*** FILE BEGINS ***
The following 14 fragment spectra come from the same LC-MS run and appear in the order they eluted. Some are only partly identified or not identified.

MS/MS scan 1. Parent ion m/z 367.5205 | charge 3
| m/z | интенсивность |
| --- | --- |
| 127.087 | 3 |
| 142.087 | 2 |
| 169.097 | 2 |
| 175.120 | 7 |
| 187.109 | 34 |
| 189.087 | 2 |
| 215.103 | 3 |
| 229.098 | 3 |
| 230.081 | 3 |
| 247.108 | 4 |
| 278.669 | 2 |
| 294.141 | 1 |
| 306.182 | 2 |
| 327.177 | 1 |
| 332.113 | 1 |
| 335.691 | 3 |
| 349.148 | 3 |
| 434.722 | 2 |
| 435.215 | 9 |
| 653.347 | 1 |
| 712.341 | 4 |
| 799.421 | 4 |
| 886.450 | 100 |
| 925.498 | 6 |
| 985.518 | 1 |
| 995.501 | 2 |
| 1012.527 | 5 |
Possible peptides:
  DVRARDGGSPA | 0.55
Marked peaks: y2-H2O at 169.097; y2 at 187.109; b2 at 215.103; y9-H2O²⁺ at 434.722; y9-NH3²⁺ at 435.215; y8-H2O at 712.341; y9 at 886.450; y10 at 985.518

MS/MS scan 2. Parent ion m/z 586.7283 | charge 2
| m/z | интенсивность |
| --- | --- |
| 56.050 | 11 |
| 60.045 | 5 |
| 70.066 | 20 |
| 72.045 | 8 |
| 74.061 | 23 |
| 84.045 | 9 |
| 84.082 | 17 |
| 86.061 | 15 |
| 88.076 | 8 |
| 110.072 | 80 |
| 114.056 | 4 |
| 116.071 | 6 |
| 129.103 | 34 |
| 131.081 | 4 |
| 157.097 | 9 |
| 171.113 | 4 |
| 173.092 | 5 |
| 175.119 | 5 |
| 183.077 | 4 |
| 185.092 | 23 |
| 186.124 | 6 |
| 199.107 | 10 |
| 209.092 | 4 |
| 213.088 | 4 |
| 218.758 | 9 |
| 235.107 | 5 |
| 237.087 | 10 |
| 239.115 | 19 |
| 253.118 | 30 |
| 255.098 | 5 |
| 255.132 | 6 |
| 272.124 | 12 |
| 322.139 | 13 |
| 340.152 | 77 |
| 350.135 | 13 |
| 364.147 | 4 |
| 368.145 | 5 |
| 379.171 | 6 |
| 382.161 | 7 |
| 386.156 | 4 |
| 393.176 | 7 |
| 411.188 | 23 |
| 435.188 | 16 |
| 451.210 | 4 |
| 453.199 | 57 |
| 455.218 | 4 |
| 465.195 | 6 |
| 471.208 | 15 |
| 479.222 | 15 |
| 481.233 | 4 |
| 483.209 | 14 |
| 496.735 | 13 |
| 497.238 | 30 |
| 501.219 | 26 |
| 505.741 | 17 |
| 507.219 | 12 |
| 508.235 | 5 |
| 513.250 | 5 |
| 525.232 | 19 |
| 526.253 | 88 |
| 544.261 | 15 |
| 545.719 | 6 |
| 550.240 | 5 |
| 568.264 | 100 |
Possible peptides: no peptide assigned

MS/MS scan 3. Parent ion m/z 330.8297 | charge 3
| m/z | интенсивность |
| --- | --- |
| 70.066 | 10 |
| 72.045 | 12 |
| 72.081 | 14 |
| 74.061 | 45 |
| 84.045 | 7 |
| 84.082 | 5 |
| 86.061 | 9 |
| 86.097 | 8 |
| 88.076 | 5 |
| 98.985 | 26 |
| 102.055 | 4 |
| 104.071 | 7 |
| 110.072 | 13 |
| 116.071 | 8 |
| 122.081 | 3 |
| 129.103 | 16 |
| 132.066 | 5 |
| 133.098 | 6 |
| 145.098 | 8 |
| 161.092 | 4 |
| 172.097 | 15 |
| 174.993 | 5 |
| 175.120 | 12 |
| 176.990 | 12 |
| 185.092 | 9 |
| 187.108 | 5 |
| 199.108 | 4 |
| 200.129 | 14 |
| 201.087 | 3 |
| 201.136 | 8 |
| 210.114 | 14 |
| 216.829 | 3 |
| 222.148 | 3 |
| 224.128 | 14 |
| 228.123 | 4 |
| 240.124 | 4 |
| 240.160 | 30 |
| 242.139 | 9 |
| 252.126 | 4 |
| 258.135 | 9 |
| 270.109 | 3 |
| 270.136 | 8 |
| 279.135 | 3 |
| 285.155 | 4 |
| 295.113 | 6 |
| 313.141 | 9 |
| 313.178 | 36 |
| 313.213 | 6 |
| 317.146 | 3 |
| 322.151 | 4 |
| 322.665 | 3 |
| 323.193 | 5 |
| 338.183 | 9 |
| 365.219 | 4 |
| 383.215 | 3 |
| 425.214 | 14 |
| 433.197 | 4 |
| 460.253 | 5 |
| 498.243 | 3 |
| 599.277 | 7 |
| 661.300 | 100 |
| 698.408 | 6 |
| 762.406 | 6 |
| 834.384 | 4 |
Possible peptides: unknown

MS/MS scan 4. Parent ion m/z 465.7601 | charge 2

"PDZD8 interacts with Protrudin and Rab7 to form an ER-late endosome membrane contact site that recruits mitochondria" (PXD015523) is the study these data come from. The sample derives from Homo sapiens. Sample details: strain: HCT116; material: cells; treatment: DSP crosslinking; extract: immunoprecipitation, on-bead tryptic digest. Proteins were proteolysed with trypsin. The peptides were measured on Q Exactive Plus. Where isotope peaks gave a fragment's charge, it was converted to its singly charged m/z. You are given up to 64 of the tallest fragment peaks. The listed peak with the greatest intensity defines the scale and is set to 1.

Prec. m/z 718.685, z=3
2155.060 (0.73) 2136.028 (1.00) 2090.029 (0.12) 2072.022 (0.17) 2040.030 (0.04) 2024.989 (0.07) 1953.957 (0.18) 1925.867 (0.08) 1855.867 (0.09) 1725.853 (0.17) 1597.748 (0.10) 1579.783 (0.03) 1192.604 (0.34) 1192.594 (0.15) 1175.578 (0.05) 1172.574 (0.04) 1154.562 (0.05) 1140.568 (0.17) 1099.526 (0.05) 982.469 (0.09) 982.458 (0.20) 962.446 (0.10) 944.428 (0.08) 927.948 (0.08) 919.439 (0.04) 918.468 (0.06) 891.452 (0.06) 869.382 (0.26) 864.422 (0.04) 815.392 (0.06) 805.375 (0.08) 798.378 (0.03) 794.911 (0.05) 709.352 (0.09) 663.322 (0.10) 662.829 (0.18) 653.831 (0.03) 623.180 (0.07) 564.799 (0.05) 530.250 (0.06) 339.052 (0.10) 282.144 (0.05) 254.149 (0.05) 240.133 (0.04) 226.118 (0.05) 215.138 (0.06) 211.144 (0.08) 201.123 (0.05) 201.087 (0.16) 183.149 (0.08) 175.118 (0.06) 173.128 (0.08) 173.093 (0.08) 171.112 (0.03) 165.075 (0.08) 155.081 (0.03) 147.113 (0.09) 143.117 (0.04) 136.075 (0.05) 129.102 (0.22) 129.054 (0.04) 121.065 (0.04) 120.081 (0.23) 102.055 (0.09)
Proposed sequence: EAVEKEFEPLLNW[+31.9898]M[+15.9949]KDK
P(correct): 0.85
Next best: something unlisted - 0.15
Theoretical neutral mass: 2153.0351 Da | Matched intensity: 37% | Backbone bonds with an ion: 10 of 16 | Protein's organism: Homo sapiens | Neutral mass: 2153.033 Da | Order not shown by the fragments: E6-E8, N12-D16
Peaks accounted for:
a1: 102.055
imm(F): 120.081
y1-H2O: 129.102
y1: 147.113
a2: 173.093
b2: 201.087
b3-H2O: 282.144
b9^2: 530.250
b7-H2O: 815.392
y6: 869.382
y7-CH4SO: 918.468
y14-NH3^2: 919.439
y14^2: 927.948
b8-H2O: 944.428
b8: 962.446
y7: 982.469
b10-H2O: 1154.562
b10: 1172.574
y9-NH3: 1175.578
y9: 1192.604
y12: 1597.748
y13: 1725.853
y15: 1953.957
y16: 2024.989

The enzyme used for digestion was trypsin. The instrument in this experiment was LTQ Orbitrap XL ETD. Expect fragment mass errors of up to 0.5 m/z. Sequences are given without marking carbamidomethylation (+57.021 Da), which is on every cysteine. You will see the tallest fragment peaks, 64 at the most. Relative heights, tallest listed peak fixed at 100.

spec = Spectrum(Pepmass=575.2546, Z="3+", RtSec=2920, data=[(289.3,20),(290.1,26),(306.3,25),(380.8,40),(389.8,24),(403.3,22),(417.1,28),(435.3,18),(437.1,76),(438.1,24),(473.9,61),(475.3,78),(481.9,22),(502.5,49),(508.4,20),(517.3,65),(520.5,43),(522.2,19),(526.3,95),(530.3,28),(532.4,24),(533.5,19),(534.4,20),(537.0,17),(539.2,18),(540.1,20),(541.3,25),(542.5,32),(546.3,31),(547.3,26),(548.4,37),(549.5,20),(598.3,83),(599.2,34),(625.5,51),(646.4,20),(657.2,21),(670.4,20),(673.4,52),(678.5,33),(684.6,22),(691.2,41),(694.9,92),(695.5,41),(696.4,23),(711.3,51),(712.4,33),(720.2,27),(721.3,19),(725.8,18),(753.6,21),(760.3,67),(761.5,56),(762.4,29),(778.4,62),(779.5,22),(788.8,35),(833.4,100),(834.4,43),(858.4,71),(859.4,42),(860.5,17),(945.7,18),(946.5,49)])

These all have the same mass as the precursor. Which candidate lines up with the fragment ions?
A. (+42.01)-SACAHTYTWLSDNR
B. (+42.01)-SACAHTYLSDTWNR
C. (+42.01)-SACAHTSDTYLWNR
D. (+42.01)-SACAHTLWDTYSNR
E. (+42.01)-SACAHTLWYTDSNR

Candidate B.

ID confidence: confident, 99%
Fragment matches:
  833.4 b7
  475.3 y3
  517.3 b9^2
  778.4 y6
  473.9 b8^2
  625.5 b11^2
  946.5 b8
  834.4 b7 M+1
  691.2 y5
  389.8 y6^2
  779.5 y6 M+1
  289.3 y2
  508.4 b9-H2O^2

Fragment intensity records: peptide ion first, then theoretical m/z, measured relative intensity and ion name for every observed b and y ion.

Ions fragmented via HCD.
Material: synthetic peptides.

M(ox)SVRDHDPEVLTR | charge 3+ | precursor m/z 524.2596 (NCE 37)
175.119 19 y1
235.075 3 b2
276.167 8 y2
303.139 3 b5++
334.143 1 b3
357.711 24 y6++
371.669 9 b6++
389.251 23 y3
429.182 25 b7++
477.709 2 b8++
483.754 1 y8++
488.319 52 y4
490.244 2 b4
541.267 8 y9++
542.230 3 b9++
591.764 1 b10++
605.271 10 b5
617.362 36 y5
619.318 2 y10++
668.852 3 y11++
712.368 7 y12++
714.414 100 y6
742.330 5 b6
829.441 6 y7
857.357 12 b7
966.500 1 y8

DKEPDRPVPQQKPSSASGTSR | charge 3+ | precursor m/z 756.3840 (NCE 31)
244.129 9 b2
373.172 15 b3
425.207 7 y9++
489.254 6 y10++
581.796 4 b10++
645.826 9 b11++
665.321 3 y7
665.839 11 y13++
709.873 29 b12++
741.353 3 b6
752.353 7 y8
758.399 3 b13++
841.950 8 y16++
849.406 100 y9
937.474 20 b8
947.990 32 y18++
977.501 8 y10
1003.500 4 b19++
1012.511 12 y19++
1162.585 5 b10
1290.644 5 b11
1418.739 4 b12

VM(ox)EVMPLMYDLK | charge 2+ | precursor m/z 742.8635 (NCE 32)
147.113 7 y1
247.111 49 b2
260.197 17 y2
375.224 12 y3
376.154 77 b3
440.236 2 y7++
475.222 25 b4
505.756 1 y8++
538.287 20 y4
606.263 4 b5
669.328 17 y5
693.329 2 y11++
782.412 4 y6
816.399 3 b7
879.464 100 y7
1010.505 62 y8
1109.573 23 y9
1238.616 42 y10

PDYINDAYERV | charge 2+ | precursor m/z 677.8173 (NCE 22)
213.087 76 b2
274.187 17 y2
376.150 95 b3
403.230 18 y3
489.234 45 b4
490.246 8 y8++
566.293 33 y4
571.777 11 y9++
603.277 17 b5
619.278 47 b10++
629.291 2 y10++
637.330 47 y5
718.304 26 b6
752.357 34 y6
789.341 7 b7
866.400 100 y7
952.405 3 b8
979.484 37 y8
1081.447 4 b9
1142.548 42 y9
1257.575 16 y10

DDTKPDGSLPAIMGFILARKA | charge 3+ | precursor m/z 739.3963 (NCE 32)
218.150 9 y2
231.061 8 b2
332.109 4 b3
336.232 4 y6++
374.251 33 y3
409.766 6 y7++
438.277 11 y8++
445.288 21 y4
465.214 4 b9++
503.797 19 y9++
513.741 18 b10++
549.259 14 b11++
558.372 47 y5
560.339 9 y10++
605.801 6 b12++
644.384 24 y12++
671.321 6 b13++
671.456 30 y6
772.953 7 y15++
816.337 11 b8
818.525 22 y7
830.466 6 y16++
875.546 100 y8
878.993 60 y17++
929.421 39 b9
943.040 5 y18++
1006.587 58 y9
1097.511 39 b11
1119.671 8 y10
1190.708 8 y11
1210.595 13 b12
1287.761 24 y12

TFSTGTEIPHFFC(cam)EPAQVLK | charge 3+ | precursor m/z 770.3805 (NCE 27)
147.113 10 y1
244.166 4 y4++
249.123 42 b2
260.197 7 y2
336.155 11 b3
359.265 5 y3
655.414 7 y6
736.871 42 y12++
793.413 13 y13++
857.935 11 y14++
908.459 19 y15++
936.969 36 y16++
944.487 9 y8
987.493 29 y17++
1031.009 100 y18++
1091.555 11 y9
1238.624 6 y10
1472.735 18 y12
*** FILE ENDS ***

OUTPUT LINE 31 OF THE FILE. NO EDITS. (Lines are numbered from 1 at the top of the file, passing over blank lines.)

| 1012.527 | 5 |